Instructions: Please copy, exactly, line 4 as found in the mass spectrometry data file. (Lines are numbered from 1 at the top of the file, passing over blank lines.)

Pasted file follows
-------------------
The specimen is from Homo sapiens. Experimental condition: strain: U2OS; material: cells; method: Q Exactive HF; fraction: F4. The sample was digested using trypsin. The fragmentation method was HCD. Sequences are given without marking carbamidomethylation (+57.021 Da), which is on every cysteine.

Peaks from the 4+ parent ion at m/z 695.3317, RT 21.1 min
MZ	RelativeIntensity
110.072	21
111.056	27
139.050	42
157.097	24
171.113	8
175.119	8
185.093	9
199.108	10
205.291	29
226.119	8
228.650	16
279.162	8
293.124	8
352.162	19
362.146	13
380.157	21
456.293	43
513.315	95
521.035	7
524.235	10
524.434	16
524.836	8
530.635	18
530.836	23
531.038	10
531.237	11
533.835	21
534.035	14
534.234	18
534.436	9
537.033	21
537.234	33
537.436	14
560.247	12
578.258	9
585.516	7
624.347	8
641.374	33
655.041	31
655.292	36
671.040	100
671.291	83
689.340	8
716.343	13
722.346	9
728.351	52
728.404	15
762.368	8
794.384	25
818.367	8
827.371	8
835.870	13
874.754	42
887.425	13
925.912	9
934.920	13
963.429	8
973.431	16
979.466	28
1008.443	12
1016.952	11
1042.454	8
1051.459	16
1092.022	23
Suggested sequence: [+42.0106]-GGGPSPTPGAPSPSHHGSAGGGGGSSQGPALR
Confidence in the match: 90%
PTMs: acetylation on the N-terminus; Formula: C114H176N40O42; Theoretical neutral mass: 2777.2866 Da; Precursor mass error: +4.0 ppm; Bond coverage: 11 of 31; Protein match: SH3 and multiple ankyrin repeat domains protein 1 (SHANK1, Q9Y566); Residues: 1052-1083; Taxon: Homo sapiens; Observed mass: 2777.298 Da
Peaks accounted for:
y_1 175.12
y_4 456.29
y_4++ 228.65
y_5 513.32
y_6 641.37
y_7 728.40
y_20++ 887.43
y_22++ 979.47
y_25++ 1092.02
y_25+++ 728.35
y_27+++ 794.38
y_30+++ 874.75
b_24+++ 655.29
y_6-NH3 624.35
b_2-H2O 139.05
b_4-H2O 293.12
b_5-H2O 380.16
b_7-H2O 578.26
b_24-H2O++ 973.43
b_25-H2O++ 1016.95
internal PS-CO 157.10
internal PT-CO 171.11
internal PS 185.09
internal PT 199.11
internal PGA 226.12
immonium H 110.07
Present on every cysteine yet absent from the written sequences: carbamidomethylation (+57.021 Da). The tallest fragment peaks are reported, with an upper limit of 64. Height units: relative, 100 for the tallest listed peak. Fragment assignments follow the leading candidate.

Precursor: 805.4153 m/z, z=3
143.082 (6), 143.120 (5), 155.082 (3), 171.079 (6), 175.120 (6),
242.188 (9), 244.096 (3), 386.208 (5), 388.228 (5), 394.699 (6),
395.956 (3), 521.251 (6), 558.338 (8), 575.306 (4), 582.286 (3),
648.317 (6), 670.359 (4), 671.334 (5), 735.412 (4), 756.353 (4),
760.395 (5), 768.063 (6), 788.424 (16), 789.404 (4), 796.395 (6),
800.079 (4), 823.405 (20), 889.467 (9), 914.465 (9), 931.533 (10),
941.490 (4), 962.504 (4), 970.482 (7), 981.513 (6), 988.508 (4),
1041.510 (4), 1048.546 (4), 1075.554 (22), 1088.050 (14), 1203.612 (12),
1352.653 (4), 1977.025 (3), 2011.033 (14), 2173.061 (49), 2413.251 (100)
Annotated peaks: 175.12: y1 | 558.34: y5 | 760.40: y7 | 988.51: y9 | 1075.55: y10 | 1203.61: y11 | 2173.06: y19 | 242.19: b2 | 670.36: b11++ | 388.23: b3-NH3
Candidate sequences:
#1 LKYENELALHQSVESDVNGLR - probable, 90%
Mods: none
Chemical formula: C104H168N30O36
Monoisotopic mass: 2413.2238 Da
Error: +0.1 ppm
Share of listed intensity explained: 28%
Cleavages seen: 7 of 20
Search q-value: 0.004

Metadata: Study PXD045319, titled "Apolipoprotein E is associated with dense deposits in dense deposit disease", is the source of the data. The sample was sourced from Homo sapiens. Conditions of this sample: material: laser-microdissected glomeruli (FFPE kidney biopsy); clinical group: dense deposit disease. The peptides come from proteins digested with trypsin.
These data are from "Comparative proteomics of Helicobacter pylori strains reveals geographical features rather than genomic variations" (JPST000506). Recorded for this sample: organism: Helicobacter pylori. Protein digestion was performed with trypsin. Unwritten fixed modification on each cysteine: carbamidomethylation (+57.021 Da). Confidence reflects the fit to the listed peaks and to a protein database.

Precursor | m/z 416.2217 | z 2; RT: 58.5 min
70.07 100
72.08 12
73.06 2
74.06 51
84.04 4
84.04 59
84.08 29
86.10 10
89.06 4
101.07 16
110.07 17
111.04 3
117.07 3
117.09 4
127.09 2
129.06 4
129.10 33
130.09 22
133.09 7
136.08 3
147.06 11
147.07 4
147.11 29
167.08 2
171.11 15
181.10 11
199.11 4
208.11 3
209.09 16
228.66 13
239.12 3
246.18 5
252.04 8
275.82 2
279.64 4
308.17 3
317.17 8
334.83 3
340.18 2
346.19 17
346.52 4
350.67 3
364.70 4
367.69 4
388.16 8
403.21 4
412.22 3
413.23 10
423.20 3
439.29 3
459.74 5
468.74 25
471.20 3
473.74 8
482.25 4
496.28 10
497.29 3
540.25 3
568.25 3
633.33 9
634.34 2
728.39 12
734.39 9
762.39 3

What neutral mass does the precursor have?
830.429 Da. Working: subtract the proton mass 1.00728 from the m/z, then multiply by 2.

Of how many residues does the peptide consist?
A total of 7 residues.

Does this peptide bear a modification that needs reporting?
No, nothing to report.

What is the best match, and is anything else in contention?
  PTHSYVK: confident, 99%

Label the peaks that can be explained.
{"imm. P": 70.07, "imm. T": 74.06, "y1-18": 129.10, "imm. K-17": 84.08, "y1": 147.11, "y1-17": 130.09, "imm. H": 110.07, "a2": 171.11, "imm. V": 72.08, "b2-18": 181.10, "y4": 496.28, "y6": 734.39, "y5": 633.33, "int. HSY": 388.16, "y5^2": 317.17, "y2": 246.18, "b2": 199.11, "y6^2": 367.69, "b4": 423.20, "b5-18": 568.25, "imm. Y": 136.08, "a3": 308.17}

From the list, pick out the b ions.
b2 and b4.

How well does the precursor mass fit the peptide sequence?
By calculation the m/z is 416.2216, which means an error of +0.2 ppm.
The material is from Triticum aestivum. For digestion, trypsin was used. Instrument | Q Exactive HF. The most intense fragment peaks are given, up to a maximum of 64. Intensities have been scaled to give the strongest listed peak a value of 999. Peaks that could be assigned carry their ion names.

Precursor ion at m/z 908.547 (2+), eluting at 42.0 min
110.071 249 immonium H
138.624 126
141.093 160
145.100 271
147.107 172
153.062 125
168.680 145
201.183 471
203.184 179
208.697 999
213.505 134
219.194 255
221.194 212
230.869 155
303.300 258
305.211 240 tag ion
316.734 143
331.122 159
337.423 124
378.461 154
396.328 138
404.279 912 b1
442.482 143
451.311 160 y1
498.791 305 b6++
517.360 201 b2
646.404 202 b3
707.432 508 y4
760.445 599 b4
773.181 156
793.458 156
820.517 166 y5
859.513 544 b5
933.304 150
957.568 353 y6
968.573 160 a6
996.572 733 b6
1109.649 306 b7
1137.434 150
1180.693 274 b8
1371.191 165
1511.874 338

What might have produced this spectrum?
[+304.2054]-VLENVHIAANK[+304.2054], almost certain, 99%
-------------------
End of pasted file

110.072	21